Red Hat's $175M Inktank Buy Expands Open Source Storage Reach With Ceph
Red Hat on Wednesday said it plans to acquire Inktank, the developer of the Ceph open source storage solution, as a way to make the company the leading provider of open source storage.
Inktank in 2010 came out of stealth mode to provide enterprise-level support for customers looking to use the open source Ceph technology to build scalable storage infrastructures.
[Related: CRN Exclusive Q&A: Former VCE VP On Why He Jumped To Red Hat]
Ceph is an open-source storage technology that provides object, block and file storage in a single file system for unified storage. It was originally developed as a Ph.D. project at the University of California, Santa Cruz, by Sage Weil, the founder and CTO of Los Angeles-based Inktank, to solve issues related to scaling metadata in high-performance computing applications.
Both Ceph and GlusterFS provide open source, software-based scale-out storage solutions that can be run on commodity servers, and provide data replication, automatic self-heal and nondisruptive upgrades.
However, Red Hat said Wednesday that Inktank provides a mature block interface while Gluster has a more mature file system interface. Also, while Inktank has developed OpenStack integration for Ceph, Gluster features traditional web storage integration, the company said.
The acquisition of Inktank is a good move for Red Hat, said Bradley Brodkin, president and CEO of HighVail Systems, a Toronto-based solution provider and a member of Red Hat's partner council.
Brodkin said that, as far as he can tell, Ceph is more of a de-facto storage solution for OpenStack than GlusterFS.
"Red Hat claims it will let GlusterFS and Ceph co-exist, and there is a fit for both," he said. "GlusterFS does scale-out file only, while Ceph allows scale-out and scale-up block and file storage."
GlusterFS is robust, and exists in a lot of the biggest web infrastructures, Brodkin said. Red Hat, however, has been having trouble getting it off the ground because users, particularly in education and research, love the free open source GlusterFS software and have been slow to want to pay for GlusterFS integration and support from Red Hat, he said.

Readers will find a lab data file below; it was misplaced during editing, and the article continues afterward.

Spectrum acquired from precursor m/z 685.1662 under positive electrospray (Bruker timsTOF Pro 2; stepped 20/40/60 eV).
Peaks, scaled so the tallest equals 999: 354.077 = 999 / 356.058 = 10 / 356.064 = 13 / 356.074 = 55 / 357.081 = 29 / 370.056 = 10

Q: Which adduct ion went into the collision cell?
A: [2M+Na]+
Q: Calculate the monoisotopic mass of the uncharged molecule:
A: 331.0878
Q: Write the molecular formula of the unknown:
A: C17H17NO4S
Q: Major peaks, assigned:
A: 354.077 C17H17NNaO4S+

As Red Hat integrates Ceph into Red Hat Enterprise Linux, it will have a much more powerful offering, Brodkin said.
He compared Red Hat's integration of multiple technologies to how Sun Microsystems used to keep its entire product offering focused on Solaris, he said.
NEXT: Red Hat To Focus On Open Source Storage With Software-Defined Flavor
"Back in the day, we used to say all of Sun's wood was behind a single arrowhead," Brodkin said. "Red Hat has taken that stance. It's sometimes slow to change, but with all its moves in the last 18 months, it's been doing everything right. There's tremendous interest in what Red Hat is doing."
Brian Stevens, executive vice president and CTO of Red Hat, told CRN on Wednesday that software-defined storage technologies that provide storage functionality on commodity hardware is still in the early stage of development, and that his company is moving in this direction with its open source storage technologies.
"As we invest in open source communities, it's important to get users as interested as much as developers," he said. "We want to get the technology out to millions, and monetize hundreds of thousands."
It is the same with Ceph, which has a massive community of users, Stevens said.
"We couldn't be happier to have a broader play in software-defined storage with both GlusterFS and Ceph," he said. "Otherwise, there's only one answer to every type of workload. But customers are hosting virtual machines, big data, Swift-compatible interfaces for OpenStack and more. Now we're able to go to a customer, look at their use cases, and find the right technology to solve their problems."
Weil on Wednesday told CRN that Inktank agreed to be acquired by Red Hat because that company is one of the few acquirers that understand open source and open source communities. "It's a good exit for us," he said.
Red Hat brings new resources to accelerate the development of Ceph as well as to bring it to a global market through the reach of its Red Hat Enterprise Linux platform, Weil said.
Weil said he still doesn't know what his new title at Red Hat will be. "But I'll definitely be a part of Red Hat," he said. "My general commitment is to make Ceph a ubiquitous open storage platform."
PUBLISHED APRIL 30, 2014